Wizards’ de­fen­sive pos­ture

Washington has held eight straight op­po­nents to less than 100 points.

The Washington Post Sunday - - SPORTS - BY MICHAEL LEE leem@wash­post.com

Brook­lyn Nets for­ward Kris Humphries swung the ball high above his head, look­ing for a place to pass when Washington Wizards re­serve Chris Sin­gle­ton swiped and knocked the ball away. Be­fore Humphries and team­mate C. J. Wat­son moved to­ward the loose ball, John Wall was al­ready off to the races, scoop­ing it up and dunk­ing with two hands.

Nets guard Joe John­son tried to an­swer with a floater in the lane, but Trevor Ariza was there to con­test and force him into a miss. Af­ter John­son grabbed the re­bound, Ariza, Sin­gle­ton and Kevin Seraphin triple-teamed him and he got rid of the ball to Humphries. Sin­gle­ton re­cov­ered and tied up Humphries, forc­ing a jump ball that Sin­gle­ton even­tu­ally won.

The Wizards were swarm­ing Fri­day night at Ver­i­zon Cen­ter, ha­rass­ing the Nets into three turnovers and 12 con­sec­u­tive missed shots to start the sec­ond quar­ter of their 89-74 vic­tory. They stretched a one-point lead to 18 be­fore all-star cen­ter Brook Lopez fi­nally scored with 3 min­utes 36 sec­onds left in the first half.

“We’re ev­ery­where, it seems like,” Sin­gle­ton said af­ter the Wizards lim­ited Brook­lyn to a sea­son-low 11 points on 4-of-22 shoot­ing in the sec­ond quar­ter and 32.9 per­cent shoot­ing for the en­tire game.

The Nets be­came the eighth straight team to score fewer than 100 points against the Wizards (14-35), who have won 10 of their past 17 games be­cause of a de­fen­sive foun­da­tion that was set long be­fore Wall made his sea­son de­but last month. An ane­mic and of­ten in­ept of­fense over­shad­owed what the Wizards had been ac­com­plish­ing de­fen­sively for most of the sea­son, but the re­cent resur­gence has sud­denly brought those un­her­alded ef­forts to light.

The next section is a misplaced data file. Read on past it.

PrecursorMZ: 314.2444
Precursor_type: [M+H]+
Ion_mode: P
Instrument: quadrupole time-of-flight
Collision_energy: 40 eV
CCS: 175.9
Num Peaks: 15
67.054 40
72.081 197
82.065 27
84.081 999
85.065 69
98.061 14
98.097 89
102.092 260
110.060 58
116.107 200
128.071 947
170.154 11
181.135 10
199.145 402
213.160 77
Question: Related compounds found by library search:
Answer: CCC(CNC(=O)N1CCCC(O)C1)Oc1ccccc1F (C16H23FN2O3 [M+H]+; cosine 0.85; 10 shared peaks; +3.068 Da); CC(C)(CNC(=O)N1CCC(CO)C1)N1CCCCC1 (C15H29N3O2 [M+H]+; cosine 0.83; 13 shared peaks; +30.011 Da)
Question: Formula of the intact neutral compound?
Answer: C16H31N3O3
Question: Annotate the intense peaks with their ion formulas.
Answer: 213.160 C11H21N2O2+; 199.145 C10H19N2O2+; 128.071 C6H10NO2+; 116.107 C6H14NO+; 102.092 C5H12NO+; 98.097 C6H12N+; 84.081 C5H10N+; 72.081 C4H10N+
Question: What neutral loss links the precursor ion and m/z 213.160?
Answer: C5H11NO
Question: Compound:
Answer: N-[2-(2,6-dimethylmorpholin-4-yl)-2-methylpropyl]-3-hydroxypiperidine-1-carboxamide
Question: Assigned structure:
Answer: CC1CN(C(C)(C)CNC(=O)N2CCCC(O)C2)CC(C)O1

“Even when we were los­ing a lot of games, we were play­ing good de­fense. From Day One, it’s been our sta­ple. We just weren’t scor­ing enough,” re­serve point guard A. J. Price said. “Coaches do a great job of pre­par­ing us, so it does have a lot to do with sys­tem, schemes and con­cepts, but then we got guys who are will­ing to play de­fense. We got guys who en­joy play­ing de­fense. So any­time you get a com­bi­na­tion like that, it usu­ally leads to success.”

En­ter­ing Satur­day, the Wizards ranked sixth in the NBA in points al­lowed per game at 95.3 and fifth in op­po­nent field goal per­cent­age at 43.7 per­cent — ahead of such usual stal­warts as Mi­ami, San An­to­nio and Bos­ton in both cat­e­gories. The fran­chise hasn’t ranked among the top 10 in op­po­nent scor­ing since Michael Jor­dan’s fi­nal sea­son in 2002-03 or in the top 10 in op­po­nent field goal per­cent­age since 1990-91.

“We know that we’re up there in the de­fen­sive cat­e­gory and we want to stay there,” Ariza said. “Our best bet is to lock down. De­fense is just ef­fort. You just have to put ef­fort in to play de­fense. Scor­ing the bas­ket­ball takes a lit­tle bit more, so if we con­tinue to give this ef­fort, we give our­selves a chance ev­ery night.”